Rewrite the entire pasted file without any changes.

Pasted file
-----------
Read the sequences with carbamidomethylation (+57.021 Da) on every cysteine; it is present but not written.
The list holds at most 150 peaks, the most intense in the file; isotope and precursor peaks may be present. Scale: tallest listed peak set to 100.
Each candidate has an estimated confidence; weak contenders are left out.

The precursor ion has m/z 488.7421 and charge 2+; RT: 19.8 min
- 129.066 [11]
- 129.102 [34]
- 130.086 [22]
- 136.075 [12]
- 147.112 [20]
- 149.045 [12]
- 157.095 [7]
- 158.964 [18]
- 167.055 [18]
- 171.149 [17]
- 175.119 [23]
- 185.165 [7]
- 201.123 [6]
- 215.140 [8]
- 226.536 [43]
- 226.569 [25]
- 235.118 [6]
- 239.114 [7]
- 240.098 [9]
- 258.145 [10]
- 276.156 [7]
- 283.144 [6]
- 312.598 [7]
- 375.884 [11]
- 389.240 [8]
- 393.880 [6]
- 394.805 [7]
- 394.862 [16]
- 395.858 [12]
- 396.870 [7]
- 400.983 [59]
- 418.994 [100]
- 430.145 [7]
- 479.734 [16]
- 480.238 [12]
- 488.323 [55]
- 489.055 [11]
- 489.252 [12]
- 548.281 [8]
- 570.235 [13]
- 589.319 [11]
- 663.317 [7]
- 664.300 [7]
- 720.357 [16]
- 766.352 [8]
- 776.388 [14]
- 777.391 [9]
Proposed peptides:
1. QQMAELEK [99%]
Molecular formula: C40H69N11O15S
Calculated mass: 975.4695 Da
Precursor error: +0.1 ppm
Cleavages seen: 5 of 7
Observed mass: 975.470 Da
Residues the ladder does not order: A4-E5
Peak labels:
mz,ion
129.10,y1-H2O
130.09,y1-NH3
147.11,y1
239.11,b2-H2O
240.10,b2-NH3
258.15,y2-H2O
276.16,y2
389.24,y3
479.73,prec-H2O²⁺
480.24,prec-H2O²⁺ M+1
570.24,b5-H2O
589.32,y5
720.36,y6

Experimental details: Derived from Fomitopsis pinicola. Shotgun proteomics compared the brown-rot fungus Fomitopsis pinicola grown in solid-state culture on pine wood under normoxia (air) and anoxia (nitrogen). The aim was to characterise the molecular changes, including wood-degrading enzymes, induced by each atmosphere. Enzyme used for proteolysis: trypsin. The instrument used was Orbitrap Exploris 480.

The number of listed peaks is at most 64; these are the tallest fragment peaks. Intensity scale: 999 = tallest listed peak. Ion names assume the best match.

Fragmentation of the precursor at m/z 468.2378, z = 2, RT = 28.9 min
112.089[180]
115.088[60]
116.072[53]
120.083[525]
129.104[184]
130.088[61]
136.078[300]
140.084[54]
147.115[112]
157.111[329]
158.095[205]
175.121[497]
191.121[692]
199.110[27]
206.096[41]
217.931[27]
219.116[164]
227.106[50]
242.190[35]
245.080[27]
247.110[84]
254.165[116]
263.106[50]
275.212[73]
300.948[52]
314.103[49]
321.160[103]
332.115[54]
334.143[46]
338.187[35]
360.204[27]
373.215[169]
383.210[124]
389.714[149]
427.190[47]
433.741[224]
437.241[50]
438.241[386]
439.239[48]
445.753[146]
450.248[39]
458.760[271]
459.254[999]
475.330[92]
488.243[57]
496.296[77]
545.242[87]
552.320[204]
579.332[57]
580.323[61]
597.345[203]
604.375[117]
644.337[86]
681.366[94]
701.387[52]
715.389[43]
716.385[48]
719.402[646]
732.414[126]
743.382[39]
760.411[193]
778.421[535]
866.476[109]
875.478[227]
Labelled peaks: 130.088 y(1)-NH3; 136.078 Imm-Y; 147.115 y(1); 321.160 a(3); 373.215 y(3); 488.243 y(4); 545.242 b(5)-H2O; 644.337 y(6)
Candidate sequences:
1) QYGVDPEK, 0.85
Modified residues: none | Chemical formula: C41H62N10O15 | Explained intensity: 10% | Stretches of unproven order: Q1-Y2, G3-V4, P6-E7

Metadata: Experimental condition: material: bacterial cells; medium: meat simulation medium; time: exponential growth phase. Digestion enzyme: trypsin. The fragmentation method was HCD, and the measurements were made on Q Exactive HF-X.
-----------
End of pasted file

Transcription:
Read the sequences with carbamidomethylation (+57.021 Da) on every cysteine; it is present but not written.
The list holds at most 150 peaks, the most intense in the file; isotope and precursor peaks may be present. Scale: tallest listed peak set to 100.
Each candidate has an estimated confidence; weak contenders are left out.

The precursor ion has m/z 488.7421 and charge 2+; RT: 19.8 min
- 129.066 [11]
- 129.102 [34]
- 130.086 [22]
- 136.075 [12]
- 147.112 [20]
- 149.045 [12]
- 157.095 [7]
- 158.964 [18]
- 167.055 [18]
- 171.149 [17]
- 175.119 [23]
- 185.165 [7]
- 201.123 [6]
- 215.140 [8]
- 226.536 [43]
- 226.569 [25]
- 235.118 [6]
- 239.114 [7]
- 240.098 [9]
- 258.145 [10]
- 276.156 [7]
- 283.144 [6]
- 312.598 [7]
- 375.884 [11]
- 389.240 [8]
- 393.880 [6]
- 394.805 [7]
- 394.862 [16]
- 395.858 [12]
- 396.870 [7]
- 400.983 [59]
- 418.994 [100]
- 430.145 [7]
- 479.734 [16]
- 480.238 [12]
- 488.323 [55]
- 489.055 [11]
- 489.252 [12]
- 548.281 [8]
- 570.235 [13]
- 589.319 [11]
- 663.317 [7]
- 664.300 [7]
- 720.357 [16]
- 766.352 [8]
- 776.388 [14]
- 777.391 [9]
Proposed peptides:
1. QQMAELEK [99%]
Molecular formula: C40H69N11O15S
Calculated mass: 975.4695 Da
Precursor error: +0.1 ppm
Cleavages seen: 5 of 7
Observed mass: 975.470 Da
Residues the ladder does not order: A4-E5
Peak labels:
mz,ion
129.10,y1-H2O
130.09,y1-NH3
147.11,y1
239.11,b2-H2O
240.10,b2-NH3
258.15,y2-H2O
276.16,y2
389.24,y3
479.73,prec-H2O²⁺
480.24,prec-H2O²⁺ M+1
570.24,b5-H2O
589.32,y5
720.36,y6

Experimental details: Derived from Fomitopsis pinicola. Shotgun proteomics compared the brown-rot fungus Fomitopsis pinicola grown in solid-state culture on pine wood under normoxia (air) and anoxia (nitrogen). The aim was to characterise the molecular changes, including wood-degrading enzymes, induced by each atmosphere. Enzyme used for proteolysis: trypsin. The instrument used was Orbitrap Exploris 480.

The number of listed peaks is at most 64; these are the tallest fragment peaks. Intensity scale: 999 = tallest listed peak. Ion names assume the best match.

Fragmentation of the precursor at m/z 468.2378, z = 2, RT = 28.9 min
112.089[180]
115.088[60]
116.072[53]
120.083[525]
129.104[184]
130.088[61]
136.078[300]
140.084[54]
147.115[112]
157.111[329]
158.095[205]
175.121[497]
191.121[692]
199.110[27]
206.096[41]
217.931[27]
219.116[164]
227.106[50]
242.190[35]
245.080[27]
247.110[84]
254.165[116]
263.106[50]
275.212[73]
300.948[52]
314.103[49]
321.160[103]
332.115[54]
334.143[46]
338.187[35]
360.204[27]
373.215[169]
383.210[124]
389.714[149]
427.190[47]
433.741[224]
437.241[50]
438.241[386]
439.239[48]
445.753[146]
450.248[39]
458.760[271]
459.254[999]
475.330[92]
488.243[57]
496.296[77]
545.242[87]
552.320[204]
579.332[57]
580.323[61]
597.345[203]
604.375[117]
644.337[86]
681.366[94]
701.387[52]
715.389[43]
716.385[48]
719.402[646]
732.414[126]
743.382[39]
760.411[193]
778.421[535]
866.476[109]
875.478[227]
Labelled peaks: 130.088 y(1)-NH3; 136.078 Imm-Y; 147.115 y(1); 321.160 a(3); 373.215 y(3); 488.243 y(4); 545.242 b(5)-H2O; 644.337 y(6)
Candidate sequences:
1) QYGVDPEK, 0.85
Modified residues: none | Chemical formula: C41H62N10O15 | Explained intensity: 10% | Stretches of unproven order: Q1-Y2, G3-V4, P6-E7

Metadata: Experimental condition: material: bacterial cells; medium: meat simulation medium; time: exponential growth phase. Digestion enzyme: trypsin. The fragmentation method was HCD, and the measurements were made on Q Exactive HF-X.